Average residential property prices in Dubai have fallen for the second consecutive quarter this year according to the latest index from real estate advisors Colliers International.
Ita quarter three 2010 Dubai House Price Index recorded a 6% decrease in house prices since the second quarter and has reached the lowest recorded level since the second quarter of 2009.
The index average house price was approximately AED951 per square foot, down from AED1,015 per fsquare foot in the second quarter.
The year on year performance of the index followed the same pattern as the quarterly results, showing a 6% decline in overall house price values from the third quarter of 2009, with the index dropping from 114 to 108 points for the same period.
‘Since the third quarter of 2009 the index has been hovering around the same values, but the variation is larger, moving from an annual variation of last quarter of 1.8 per cent to 4.8 per cent this quarter. In effect, after a period of stable prices we are beginning to witness a shallow but lengthening slide in overall average prices,’ said Ian Albert, regional director at Colliers International.
‘This quarter’s decline can be attributed to the anticipated summer seasonal slowdown, evidenced by a quarter on quarter fall in transactions of 4% and the continued tightness of finance. Despite some improvements in Loan to Value ratios and interest rates, lenders, the banks and financial institutions remain committed to a conservative lending policy typified by greater due diligence in the lending criteria,’ he explained.
Colliers views the return of Tamweel, one of the biggest lenders in the Dubai market, as a potentially positive sign, especially if the resumption of its lending activities boosts monetary supply and encourages buyers back into the market. It remains, however, difficult to assess the degree of such improvement given the current muted performance of the market and unknown plan for Tamweel.
In the latest HPI report, Colliers enhances its analysis with two further indicators that adopt different views to assess the relative strengths, weaknesses and position of the Dubai residential market. The first compares the performance of the House Price Index to the Dubai Financial Market since its inception in 2007. Since then the HPI, reflective of an investment in the residential real estate market, has provided higher returns and much lower degree of volatility.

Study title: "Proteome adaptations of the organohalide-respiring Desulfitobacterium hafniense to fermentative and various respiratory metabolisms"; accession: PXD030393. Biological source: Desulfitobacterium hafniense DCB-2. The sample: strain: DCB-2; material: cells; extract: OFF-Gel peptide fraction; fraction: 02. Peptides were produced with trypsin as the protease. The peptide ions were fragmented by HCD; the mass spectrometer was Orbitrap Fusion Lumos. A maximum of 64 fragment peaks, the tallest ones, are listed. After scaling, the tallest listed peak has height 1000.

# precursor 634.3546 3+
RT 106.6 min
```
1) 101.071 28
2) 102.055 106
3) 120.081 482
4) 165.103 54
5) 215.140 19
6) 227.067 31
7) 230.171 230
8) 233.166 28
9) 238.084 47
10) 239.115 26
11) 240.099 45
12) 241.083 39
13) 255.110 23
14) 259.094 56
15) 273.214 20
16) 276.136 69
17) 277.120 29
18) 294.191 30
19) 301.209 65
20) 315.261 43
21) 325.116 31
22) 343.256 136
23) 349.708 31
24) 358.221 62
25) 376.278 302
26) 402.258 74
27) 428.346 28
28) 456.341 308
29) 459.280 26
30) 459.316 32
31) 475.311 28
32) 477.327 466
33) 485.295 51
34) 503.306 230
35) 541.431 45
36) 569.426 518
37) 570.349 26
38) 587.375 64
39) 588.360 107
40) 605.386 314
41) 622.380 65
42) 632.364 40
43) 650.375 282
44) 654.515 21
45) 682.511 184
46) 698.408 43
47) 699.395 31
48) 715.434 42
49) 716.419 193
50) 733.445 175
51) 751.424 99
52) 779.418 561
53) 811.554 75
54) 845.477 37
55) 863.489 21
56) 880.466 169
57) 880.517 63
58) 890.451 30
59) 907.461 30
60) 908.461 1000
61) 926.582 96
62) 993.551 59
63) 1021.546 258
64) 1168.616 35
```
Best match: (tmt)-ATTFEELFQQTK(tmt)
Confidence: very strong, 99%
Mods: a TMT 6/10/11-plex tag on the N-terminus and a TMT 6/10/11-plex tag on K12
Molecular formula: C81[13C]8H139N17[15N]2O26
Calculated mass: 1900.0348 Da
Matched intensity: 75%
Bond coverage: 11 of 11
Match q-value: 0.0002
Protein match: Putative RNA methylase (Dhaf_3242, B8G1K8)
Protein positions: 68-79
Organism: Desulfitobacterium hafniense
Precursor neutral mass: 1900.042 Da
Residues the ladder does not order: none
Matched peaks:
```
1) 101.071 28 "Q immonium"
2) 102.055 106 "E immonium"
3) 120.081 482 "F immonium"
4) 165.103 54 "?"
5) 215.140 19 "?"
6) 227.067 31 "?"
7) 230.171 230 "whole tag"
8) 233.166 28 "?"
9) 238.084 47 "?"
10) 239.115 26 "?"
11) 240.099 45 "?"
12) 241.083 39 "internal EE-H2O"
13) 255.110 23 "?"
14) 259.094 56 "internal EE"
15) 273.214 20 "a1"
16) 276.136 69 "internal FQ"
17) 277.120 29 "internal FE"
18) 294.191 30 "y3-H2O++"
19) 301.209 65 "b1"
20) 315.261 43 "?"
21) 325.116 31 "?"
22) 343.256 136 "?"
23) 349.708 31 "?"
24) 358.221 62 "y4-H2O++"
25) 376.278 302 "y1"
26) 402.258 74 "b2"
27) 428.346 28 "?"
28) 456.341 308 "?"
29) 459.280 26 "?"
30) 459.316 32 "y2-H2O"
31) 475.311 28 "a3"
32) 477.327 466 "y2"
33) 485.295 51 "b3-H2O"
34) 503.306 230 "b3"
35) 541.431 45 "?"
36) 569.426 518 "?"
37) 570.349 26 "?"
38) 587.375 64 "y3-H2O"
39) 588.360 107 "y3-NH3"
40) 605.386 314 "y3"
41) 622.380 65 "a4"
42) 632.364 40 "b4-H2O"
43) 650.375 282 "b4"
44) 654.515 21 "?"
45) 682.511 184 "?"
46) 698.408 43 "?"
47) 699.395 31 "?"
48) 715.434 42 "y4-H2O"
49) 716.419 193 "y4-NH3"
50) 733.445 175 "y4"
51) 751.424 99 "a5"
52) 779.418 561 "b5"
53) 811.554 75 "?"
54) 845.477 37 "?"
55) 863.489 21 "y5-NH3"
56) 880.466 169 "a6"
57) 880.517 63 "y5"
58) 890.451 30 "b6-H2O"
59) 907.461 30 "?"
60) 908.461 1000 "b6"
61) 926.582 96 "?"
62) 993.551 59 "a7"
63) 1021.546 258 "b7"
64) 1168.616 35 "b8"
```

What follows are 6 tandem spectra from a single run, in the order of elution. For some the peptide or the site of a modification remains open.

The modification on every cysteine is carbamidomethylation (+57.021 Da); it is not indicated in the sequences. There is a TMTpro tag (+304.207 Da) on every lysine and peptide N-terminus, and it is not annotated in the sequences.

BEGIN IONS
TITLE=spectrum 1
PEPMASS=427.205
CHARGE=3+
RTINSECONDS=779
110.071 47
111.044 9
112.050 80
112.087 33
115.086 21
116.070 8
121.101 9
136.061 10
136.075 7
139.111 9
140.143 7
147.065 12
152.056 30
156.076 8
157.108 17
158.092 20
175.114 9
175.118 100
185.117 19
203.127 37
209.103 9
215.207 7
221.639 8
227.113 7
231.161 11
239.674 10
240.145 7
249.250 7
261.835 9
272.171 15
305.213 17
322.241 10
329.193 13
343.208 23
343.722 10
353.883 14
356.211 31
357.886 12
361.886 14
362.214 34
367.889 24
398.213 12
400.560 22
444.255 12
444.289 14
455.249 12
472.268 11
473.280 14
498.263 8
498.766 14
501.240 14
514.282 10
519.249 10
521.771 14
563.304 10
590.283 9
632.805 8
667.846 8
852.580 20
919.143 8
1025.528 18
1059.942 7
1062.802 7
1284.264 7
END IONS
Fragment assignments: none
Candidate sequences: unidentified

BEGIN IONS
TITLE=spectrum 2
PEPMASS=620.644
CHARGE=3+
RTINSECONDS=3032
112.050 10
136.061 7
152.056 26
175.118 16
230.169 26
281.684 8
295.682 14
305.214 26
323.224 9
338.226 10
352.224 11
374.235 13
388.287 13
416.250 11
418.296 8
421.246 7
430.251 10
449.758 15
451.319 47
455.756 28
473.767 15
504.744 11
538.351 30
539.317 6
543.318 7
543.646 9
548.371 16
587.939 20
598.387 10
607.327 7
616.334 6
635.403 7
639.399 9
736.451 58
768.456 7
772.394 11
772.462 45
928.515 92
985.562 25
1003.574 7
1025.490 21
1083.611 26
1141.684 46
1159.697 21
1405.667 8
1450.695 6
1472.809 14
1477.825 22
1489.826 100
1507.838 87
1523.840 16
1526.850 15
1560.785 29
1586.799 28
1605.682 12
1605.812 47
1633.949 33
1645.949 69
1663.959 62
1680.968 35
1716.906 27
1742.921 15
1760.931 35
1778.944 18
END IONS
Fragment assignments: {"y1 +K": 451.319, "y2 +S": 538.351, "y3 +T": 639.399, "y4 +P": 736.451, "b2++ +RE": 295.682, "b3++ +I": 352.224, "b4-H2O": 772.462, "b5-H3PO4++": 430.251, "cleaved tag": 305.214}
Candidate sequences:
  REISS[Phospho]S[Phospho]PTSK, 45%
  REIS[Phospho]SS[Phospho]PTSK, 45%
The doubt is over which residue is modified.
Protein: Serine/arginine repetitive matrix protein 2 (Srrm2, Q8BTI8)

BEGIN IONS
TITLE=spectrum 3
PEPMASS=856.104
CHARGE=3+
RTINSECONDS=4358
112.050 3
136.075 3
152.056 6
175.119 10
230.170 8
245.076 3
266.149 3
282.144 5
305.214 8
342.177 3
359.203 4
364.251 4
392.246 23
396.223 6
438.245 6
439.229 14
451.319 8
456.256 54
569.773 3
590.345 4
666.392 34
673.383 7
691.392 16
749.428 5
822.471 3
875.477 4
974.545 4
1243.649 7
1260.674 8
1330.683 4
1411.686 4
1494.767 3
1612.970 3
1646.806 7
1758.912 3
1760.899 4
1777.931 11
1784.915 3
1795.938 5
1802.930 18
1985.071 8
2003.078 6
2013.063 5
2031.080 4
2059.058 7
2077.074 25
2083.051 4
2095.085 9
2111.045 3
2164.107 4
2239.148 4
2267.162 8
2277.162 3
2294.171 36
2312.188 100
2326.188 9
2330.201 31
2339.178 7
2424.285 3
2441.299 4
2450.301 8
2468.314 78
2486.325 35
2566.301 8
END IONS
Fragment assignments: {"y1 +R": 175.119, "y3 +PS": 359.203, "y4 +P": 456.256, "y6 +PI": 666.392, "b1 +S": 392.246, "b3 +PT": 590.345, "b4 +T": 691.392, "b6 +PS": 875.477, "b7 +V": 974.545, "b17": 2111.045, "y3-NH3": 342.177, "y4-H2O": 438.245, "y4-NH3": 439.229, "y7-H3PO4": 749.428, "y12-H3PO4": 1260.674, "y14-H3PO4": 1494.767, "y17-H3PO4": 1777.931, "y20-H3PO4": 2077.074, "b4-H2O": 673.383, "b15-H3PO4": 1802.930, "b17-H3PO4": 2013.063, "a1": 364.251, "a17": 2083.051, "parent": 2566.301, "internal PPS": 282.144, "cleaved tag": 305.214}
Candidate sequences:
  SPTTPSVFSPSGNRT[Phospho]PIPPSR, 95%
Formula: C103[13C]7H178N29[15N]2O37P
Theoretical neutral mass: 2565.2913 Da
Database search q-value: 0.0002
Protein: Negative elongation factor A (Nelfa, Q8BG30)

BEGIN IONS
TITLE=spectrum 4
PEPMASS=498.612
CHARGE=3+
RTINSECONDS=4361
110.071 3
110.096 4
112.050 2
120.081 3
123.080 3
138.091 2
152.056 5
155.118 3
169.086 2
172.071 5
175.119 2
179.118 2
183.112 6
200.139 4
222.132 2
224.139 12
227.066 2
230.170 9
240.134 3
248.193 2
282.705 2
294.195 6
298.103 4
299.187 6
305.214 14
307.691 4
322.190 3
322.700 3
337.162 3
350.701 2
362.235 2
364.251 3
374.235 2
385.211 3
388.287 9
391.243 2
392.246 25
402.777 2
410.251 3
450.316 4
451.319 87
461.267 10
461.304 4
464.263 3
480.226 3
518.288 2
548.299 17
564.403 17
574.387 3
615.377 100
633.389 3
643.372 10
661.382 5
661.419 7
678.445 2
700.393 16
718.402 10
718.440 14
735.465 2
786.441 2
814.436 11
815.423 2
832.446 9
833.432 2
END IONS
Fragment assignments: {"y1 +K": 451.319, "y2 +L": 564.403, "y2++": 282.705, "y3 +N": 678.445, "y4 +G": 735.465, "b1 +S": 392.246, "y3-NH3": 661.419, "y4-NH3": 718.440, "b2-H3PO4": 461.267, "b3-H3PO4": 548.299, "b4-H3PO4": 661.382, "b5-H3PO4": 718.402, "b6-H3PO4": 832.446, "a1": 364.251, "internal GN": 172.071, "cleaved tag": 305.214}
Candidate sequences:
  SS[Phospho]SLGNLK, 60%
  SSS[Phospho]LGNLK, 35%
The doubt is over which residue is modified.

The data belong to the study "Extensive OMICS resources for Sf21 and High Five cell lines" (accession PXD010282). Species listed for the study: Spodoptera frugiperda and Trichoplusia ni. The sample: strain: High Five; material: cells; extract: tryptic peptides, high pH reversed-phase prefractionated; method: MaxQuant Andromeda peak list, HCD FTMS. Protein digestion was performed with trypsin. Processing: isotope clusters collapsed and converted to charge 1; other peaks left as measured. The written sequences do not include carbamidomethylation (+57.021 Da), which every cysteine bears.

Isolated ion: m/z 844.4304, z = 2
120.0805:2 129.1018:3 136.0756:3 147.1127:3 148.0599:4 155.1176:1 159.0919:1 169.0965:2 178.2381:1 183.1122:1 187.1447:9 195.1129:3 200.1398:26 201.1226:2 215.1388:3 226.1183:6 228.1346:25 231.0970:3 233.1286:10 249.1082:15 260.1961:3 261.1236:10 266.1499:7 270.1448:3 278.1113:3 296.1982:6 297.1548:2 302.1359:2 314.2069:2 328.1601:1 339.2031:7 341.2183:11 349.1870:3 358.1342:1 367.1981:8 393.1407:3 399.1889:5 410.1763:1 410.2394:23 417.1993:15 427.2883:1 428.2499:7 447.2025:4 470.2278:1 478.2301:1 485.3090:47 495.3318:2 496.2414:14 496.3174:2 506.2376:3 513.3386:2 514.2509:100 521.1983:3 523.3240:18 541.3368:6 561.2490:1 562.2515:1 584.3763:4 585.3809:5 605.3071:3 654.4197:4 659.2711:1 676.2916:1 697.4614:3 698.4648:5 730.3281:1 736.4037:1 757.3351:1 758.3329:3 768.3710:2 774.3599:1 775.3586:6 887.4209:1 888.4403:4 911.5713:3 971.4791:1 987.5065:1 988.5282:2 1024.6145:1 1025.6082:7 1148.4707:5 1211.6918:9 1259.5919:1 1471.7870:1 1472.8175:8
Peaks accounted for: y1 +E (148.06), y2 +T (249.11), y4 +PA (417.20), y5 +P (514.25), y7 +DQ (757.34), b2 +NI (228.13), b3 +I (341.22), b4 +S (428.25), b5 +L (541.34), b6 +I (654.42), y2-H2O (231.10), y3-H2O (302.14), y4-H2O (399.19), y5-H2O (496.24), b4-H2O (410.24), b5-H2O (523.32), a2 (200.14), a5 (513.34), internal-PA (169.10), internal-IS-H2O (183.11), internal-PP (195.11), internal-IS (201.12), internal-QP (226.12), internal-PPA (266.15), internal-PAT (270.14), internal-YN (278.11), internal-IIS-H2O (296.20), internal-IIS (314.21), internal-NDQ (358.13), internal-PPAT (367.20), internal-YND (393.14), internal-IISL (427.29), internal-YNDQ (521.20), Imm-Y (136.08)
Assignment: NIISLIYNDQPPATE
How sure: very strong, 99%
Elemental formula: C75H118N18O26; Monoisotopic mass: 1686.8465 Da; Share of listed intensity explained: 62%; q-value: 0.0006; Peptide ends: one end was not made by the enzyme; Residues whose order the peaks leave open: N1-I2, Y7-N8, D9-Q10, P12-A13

The second indicator to be introduced is a Price-to-Rent ratio. The ratio is widely used as an indicator of the underlying value, generated from rental income, of real estate assets. The ratio helps in identifying when house prices deviate from their average, or their fundamental value, indicating either a potential bubble or undervaluing of real estate.
With the second quarter of 2007 taken as the base (equal to 1) the long run average of Dubai residential property is 1.23. This compares to the house price peak in at the end of 2008 when the ratio stood at 1.56 and the severe correction in the first quarter of 2009 when the ratio declined to 1.11.
‘In the third quarter of 2010, the ratio stood at 1.31, 6.4% higher than its long run average. It is envisaged that house prices may fall at a much larger rate than 6.4% as further declines in rental values are expected, which will exert a larger downward press on prices,’ said Albert.
‘This reflects the reality on the ground as occupancy rates fall to 80% and the market is unable to absorb the additional supply without a growth in the population or a slowdown in the release of stock,’ he added.
The consultancy expects around 33,000 units to be released onto the market by the end of 2010, down from its earlier estimate of 41,000 following project delays or rescheduling. However, given Dubai’s history so far, a large number of these units may not be delivered on time and may cross over into 2011.